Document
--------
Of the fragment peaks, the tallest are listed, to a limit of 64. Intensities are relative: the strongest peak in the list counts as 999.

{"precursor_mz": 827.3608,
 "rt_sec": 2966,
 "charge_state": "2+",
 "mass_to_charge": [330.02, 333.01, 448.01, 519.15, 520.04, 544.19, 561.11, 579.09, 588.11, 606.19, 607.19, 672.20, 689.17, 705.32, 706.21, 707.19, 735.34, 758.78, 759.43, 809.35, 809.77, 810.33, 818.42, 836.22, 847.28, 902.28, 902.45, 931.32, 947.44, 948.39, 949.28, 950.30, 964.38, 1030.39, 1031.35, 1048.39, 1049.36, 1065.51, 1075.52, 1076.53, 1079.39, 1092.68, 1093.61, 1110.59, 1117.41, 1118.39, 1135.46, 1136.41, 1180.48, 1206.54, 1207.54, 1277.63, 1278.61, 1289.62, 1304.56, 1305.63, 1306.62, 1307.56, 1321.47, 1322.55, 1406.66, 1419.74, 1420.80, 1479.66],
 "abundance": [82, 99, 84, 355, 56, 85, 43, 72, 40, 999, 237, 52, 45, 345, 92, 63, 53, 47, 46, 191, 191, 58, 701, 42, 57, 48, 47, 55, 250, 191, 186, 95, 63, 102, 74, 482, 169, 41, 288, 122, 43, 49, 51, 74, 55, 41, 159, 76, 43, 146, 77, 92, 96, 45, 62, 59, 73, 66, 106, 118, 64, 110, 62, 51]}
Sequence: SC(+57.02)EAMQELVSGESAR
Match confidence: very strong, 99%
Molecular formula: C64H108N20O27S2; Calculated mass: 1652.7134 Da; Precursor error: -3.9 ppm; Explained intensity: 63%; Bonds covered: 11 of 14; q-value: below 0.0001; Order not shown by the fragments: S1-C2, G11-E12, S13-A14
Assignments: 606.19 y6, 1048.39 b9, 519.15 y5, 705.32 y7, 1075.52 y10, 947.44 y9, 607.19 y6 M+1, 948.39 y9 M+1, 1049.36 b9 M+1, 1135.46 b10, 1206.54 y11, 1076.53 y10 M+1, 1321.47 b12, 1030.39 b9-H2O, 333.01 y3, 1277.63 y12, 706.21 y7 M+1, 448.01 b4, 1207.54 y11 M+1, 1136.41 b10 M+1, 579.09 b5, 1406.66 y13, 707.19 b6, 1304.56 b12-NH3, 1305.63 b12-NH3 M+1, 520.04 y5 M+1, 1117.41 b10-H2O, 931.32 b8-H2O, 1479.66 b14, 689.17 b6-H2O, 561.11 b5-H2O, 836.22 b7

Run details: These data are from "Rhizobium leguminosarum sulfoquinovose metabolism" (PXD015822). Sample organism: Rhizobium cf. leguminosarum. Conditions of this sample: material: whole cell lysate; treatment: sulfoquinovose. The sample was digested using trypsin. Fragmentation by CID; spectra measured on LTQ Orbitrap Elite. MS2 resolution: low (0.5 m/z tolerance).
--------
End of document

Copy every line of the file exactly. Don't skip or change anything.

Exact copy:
Of the fragment peaks, the tallest are listed, to a limit of 64. Intensities are relative: the strongest peak in the list counts as 999.

{"precursor_mz": 827.3608,
 "rt_sec": 2966,
 "charge_state": "2+",
 "mass_to_charge": [330.02, 333.01, 448.01, 519.15, 520.04, 544.19, 561.11, 579.09, 588.11, 606.19, 607.19, 672.20, 689.17, 705.32, 706.21, 707.19, 735.34, 758.78, 759.43, 809.35, 809.77, 810.33, 818.42, 836.22, 847.28, 902.28, 902.45, 931.32, 947.44, 948.39, 949.28, 950.30, 964.38, 1030.39, 1031.35, 1048.39, 1049.36, 1065.51, 1075.52, 1076.53, 1079.39, 1092.68, 1093.61, 1110.59, 1117.41, 1118.39, 1135.46, 1136.41, 1180.48, 1206.54, 1207.54, 1277.63, 1278.61, 1289.62, 1304.56, 1305.63, 1306.62, 1307.56, 1321.47, 1322.55, 1406.66, 1419.74, 1420.80, 1479.66],
 "abundance": [82, 99, 84, 355, 56, 85, 43, 72, 40, 999, 237, 52, 45, 345, 92, 63, 53, 47, 46, 191, 191, 58, 701, 42, 57, 48, 47, 55, 250, 191, 186, 95, 63, 102, 74, 482, 169, 41, 288, 122, 43, 49, 51, 74, 55, 41, 159, 76, 43, 146, 77, 92, 96, 45, 62, 59, 73, 66, 106, 118, 64, 110, 62, 51]}
Sequence: SC(+57.02)EAMQELVSGESAR
Match confidence: very strong, 99%
Molecular formula: C64H108N20O27S2; Calculated mass: 1652.7134 Da; Precursor error: -3.9 ppm; Explained intensity: 63%; Bonds covered: 11 of 14; q-value: below 0.0001; Order not shown by the fragments: S1-C2, G11-E12, S13-A14
Assignments: 606.19 y6, 1048.39 b9, 519.15 y5, 705.32 y7, 1075.52 y10, 947.44 y9, 607.19 y6 M+1, 948.39 y9 M+1, 1049.36 b9 M+1, 1135.46 b10, 1206.54 y11, 1076.53 y10 M+1, 1321.47 b12, 1030.39 b9-H2O, 333.01 y3, 1277.63 y12, 706.21 y7 M+1, 448.01 b4, 1207.54 y11 M+1, 1136.41 b10 M+1, 579.09 b5, 1406.66 y13, 707.19 b6, 1304.56 b12-NH3, 1305.63 b12-NH3 M+1, 520.04 y5 M+1, 1117.41 b10-H2O, 931.32 b8-H2O, 1479.66 b14, 689.17 b6-H2O, 561.11 b5-H2O, 836.22 b7

Run details: These data are from "Rhizobium leguminosarum sulfoquinovose metabolism" (PXD015822). Sample organism: Rhizobium cf. leguminosarum. Conditions of this sample: material: whole cell lysate; treatment: sulfoquinovose. The sample was digested using trypsin. Fragmentation by CID; spectra measured on LTQ Orbitrap Elite. MS2 resolution: low (0.5 m/z tolerance).